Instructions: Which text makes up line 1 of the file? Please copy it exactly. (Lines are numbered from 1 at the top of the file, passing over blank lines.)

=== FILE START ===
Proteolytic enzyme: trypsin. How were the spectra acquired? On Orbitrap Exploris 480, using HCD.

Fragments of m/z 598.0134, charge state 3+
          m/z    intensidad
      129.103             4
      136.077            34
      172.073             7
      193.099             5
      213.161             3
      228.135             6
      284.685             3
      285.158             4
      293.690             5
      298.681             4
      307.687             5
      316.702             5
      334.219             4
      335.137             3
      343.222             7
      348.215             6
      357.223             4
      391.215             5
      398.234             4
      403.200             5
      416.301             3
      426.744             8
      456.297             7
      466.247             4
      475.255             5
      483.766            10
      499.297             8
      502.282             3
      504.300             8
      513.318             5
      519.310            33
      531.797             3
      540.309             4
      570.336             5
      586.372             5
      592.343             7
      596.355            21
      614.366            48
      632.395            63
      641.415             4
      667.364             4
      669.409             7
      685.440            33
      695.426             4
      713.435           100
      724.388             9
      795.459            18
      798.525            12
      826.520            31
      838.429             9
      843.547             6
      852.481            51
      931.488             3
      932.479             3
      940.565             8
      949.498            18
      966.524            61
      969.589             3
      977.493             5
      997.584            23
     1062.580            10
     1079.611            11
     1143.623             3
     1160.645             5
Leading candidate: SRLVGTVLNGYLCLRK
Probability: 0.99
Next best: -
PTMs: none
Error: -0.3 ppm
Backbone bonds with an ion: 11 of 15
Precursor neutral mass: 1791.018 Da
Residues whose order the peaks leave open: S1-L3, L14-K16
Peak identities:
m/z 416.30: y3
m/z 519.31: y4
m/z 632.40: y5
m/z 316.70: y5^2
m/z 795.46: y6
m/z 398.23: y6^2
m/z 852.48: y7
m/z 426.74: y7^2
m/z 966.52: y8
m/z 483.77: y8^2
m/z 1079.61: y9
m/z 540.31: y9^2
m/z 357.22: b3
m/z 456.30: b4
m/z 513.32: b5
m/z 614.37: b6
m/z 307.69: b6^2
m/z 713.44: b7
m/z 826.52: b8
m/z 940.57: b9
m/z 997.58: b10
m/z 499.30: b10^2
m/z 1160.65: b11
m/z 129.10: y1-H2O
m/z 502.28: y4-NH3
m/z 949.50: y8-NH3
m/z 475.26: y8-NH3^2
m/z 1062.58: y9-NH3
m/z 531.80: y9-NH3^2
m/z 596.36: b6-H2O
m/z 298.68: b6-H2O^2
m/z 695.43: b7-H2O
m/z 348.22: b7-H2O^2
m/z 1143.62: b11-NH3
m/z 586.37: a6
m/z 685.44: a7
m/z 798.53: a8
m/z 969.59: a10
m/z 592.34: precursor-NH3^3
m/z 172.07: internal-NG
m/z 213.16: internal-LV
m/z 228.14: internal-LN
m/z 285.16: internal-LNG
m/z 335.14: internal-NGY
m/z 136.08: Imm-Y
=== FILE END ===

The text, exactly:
Proteolytic enzyme: trypsin. How were the spectra acquired? On Orbitrap Exploris 480, using HCD.